A fixture for more than 15 years on Central Avenue in Plaza Midwood, Reggae Central has one of the widest selections of reggae music, art, clothing and reggae-lia in the Carolinas. Store owners Carolyn and John Cook seem to know everyone who walks in, embody the “peace and love” reggae vibe, and in addition to the operating their store, promote several Lake Norman reggae party boat cruises during the year. Michael J. Solender, correspondent
Carolyn: We really have a huge variety, from yesterday’s slower, more relaxed roots music with haunting vocal harmonies and offbeat rhythms to today’s driving dancehall and reggae fusion. Reggae’s influence can be seen well beyond core artists such as Beenie Man, Sizzla and Sean Paul to crossover world music emerging artists such as Michael Franti and Spearhead, Kid Afrika and Nas.
John: People love to come in, feel our vibe, hear the music, smell the incense and have a retro experience. We also carry some obscure, small labels and are the only shop in the region where people can hear the very latest reggae. People like to do business with people they know; we also have items from all the Caribbean islands like flags and jewelry.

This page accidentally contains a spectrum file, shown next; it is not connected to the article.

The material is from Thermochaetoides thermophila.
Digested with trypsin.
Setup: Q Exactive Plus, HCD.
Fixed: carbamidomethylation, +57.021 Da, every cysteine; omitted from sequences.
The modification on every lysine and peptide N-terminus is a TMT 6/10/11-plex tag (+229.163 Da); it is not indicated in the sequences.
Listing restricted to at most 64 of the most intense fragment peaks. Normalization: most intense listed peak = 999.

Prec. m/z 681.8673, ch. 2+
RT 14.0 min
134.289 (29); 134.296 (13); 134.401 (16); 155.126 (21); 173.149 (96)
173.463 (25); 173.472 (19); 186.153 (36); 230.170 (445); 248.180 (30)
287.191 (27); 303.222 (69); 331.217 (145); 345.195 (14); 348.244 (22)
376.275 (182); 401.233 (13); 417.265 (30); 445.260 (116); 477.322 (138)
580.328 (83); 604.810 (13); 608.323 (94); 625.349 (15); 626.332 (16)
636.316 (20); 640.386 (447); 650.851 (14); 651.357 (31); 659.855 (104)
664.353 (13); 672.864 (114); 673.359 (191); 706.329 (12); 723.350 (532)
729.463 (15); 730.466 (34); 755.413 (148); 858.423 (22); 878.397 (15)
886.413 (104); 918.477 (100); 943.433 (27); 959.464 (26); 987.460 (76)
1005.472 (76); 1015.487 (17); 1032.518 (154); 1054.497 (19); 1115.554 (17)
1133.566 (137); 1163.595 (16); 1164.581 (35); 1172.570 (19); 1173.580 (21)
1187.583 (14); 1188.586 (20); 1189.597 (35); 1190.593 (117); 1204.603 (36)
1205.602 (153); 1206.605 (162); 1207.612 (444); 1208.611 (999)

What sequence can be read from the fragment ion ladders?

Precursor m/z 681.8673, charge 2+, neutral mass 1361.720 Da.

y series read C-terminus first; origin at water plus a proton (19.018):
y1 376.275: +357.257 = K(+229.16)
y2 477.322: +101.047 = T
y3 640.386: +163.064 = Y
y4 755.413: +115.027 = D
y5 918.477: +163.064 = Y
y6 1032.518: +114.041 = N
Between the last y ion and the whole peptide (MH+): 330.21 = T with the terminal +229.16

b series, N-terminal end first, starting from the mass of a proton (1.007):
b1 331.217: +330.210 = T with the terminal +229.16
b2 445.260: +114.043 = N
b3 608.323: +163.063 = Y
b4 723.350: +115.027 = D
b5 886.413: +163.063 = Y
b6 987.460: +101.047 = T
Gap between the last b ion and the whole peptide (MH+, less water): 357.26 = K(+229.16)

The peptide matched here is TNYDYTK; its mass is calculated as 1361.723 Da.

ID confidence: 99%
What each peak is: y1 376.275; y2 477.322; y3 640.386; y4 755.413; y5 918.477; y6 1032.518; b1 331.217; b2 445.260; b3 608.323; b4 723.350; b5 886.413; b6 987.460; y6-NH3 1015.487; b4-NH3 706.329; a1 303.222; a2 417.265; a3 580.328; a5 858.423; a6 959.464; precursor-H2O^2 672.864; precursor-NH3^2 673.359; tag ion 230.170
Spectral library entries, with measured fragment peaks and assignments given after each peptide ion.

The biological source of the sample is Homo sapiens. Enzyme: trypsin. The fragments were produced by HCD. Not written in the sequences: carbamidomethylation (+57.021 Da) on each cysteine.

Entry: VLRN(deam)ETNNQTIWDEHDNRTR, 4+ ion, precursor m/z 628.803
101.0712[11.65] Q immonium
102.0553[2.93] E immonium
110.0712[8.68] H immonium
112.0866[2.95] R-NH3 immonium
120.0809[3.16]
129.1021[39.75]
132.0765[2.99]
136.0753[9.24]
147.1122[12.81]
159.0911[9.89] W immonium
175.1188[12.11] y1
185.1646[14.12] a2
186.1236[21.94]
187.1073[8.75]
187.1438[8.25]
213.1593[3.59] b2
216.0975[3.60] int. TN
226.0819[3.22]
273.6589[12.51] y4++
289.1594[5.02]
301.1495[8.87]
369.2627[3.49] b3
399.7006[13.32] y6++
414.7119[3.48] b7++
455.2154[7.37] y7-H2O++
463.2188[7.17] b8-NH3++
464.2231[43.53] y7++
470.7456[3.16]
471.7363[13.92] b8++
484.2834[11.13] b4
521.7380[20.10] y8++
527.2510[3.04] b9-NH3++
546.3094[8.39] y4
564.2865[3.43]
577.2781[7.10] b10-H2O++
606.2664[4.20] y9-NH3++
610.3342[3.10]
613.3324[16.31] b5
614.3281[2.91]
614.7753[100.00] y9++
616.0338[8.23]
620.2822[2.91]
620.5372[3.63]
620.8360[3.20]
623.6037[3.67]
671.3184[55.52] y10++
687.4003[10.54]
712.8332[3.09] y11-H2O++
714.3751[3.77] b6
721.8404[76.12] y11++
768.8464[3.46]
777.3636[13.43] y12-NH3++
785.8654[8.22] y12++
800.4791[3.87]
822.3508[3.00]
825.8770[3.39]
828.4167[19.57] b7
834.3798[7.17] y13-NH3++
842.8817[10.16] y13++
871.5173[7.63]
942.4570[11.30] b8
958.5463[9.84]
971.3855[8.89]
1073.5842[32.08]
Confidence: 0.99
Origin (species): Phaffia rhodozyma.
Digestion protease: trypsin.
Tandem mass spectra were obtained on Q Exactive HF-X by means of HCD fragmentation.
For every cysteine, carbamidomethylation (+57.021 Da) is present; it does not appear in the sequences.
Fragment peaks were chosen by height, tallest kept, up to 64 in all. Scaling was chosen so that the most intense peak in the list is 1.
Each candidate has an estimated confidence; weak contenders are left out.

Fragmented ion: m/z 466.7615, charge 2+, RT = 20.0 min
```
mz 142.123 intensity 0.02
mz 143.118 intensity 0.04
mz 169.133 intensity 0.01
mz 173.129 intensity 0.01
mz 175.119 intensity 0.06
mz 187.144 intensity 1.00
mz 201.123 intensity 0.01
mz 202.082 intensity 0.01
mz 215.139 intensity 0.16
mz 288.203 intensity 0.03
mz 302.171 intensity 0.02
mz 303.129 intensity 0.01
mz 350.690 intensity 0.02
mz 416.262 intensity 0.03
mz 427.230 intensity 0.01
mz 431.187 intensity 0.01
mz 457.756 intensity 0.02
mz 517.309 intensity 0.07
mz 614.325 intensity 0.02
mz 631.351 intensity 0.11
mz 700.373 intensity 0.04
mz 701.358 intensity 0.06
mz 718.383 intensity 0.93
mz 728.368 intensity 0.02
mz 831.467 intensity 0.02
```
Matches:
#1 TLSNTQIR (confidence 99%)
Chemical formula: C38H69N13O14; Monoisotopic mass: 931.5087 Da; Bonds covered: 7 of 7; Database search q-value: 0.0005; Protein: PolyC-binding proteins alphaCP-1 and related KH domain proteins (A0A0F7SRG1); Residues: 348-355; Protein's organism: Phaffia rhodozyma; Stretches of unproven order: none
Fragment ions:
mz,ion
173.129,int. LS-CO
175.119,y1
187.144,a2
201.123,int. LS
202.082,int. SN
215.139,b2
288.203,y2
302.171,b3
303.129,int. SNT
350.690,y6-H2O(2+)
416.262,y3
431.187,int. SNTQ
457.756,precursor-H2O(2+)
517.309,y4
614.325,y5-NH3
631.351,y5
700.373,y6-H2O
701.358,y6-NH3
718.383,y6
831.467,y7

Carolyn: We run four or five between May and October. We have a special reggae DJ, DJ Ceez. I cook jerk chicken and other Caribbean food, and we charter a yacht on Lake Norman to go out for several hours. We always sell out, about 150 people. People love to dance and just have a great time relaxing and being part of the scene.
John: There is a bit of a revival to the slower origins of roots music that is from the ’60s and ’70s. Reggae actually developed out of old-time R&B singers like Johnny Mathis. That is the style from where Bob Marley emerged.
John: Island people have a very good hold of their history and struggles. It comes out in the music.